Monday, 21 January 2008

Solid as a Rock?

As the festive season passes into feint memory the financial problems of 2007 come to haunt the government. Goldman Sachs have come up with a solution to the Northern Rock problem which isn't quite nationalisation, may be just about palatable to the existing shareholders and gives entrepreneurial golden boy, Sir Richard Branson, an opportunity to turn the beleaguered bank into the UK’s first Virgin Bank. So what’s the trick? Well it’s more of the same that led Northern Rock into its current mess.
The Government has currently loaned the bank in excess of £24 billion to finance its ongoing operations, payback those who thought wandering the streets of Newcastle with their life savings in their top pocket was a better bet than leaving it on deposit at Northern Rock and, made maturing repayments to the money markets on existing borrowing. The plan is that Northern Rock will convert the Government's borrowing to bonds which will be held by HMG until they can be auctioned off at the first available opportunity. So, to put it simply, the Government will be holding a large number of pieces of paper, promising a set rate of interest and a specified maturity date when Northern Rock will pay the borrowing back to whoever holds the pieces of paper at that time. Well – not quite – the debt will not be issued by Northern Rock as such but by a special investment vehicle which is a company established for that specific purpose. So Northern Rock will owe the SIV £24 billion which in its turn will owe HMG £24 billion. The Government will at some stage transfer ownership of the £24 billion of debt to the market through the auction process. Got that?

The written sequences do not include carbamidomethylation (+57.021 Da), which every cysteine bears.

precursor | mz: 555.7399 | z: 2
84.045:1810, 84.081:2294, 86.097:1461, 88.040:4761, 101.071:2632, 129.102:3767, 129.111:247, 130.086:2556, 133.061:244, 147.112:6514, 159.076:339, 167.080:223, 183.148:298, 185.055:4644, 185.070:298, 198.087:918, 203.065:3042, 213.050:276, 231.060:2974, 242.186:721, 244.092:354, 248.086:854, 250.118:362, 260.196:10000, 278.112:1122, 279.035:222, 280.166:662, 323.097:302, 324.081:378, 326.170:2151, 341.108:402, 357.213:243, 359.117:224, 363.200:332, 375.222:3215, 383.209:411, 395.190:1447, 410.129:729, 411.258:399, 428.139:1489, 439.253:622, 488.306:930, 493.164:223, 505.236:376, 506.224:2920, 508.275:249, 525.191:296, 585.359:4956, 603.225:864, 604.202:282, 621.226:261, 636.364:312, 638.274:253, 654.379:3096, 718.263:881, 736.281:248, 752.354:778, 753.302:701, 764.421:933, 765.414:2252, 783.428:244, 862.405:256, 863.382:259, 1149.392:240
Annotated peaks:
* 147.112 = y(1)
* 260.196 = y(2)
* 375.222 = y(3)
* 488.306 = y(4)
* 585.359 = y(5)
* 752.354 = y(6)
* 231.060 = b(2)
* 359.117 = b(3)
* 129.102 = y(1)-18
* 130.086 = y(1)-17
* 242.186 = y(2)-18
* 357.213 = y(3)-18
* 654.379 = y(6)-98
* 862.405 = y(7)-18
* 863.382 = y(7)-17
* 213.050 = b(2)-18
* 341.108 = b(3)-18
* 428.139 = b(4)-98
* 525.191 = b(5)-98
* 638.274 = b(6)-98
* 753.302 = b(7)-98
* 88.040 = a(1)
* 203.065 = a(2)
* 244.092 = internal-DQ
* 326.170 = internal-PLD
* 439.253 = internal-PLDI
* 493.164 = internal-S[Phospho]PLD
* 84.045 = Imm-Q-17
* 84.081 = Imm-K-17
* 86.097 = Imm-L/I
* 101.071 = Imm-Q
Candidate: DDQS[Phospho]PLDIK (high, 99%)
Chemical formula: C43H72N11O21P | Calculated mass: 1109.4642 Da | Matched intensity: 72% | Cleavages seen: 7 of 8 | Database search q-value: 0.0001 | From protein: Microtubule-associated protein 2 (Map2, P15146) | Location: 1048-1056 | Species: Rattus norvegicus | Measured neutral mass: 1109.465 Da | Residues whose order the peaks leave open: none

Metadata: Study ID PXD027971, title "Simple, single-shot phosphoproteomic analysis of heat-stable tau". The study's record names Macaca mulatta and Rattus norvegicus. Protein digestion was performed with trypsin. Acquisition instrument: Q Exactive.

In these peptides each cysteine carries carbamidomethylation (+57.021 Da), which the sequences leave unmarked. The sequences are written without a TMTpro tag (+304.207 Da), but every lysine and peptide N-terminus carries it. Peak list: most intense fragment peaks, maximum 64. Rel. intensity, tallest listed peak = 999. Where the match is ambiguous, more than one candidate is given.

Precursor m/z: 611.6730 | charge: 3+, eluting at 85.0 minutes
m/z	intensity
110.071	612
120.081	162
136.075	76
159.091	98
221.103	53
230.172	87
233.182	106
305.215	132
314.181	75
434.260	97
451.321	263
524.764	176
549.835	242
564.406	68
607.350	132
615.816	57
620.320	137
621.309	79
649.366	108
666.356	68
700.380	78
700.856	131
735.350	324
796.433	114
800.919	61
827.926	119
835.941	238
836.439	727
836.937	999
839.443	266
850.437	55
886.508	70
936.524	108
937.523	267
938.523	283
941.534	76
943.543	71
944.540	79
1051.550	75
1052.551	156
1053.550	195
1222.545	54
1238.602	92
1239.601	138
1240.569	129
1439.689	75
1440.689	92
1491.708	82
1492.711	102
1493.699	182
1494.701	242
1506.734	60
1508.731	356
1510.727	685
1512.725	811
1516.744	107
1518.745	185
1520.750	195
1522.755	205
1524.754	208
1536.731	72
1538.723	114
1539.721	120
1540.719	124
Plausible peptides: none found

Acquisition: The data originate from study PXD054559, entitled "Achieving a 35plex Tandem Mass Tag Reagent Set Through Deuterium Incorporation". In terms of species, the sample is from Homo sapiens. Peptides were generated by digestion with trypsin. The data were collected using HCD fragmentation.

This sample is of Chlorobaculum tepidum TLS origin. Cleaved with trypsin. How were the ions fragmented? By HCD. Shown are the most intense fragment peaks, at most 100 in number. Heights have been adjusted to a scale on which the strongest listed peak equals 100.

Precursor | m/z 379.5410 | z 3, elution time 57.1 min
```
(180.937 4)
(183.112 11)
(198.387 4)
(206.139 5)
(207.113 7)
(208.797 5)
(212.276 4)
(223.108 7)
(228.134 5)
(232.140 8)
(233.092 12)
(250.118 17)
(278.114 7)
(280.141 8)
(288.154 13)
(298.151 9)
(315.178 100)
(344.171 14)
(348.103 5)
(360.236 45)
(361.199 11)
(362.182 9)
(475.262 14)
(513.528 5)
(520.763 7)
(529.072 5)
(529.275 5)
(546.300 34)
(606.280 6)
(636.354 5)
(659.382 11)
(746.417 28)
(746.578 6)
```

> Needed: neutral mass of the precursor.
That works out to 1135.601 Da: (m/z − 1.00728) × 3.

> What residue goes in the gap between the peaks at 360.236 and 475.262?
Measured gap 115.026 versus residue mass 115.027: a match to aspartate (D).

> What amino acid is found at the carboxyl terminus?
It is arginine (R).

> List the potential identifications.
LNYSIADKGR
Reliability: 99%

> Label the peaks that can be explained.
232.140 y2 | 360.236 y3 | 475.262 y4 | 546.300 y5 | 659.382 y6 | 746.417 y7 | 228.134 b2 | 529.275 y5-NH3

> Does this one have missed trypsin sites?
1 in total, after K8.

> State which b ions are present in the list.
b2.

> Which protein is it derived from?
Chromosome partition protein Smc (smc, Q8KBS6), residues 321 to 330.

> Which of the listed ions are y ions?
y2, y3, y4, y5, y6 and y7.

HMG will also get some additional goodies to sweeten the pill – it will get some warrants giving it an equity interest in Northern Rock which will be worthless if the share price goes down but valuable if it goes up. It also gets a premium rate of interest on the bonds that are issued. The downside is that the Government could be left with a bundle of bonds of declining value if (a) market interest rates go up or (b) the value of Northern Rock's assets fall even further. As a result I strongly suspect that the Treasury will be putting huge pressure on the Governor of the Bank of England to make sure that the impeccably independent Monetary Policy Committee behaves itself and does the decent thing by cutting rates over the next few months. This will also help ensure that any dip in the housing market is corrected nicely before the peak selling and buying season in the spring. The only fly in this jar of Vicks Vapour Rub is that the US fuelled credit crunch shows no sign of abating and this is where the Chinese and the Indians with the very large reserves of currency come into play. Useful that just at this moment our erstwhile PM, accompanied by Sir Richard (Goldilocks) Branson, has been glad-handing the burghers of Beijing and New Delhi. Its wheels within wheels really.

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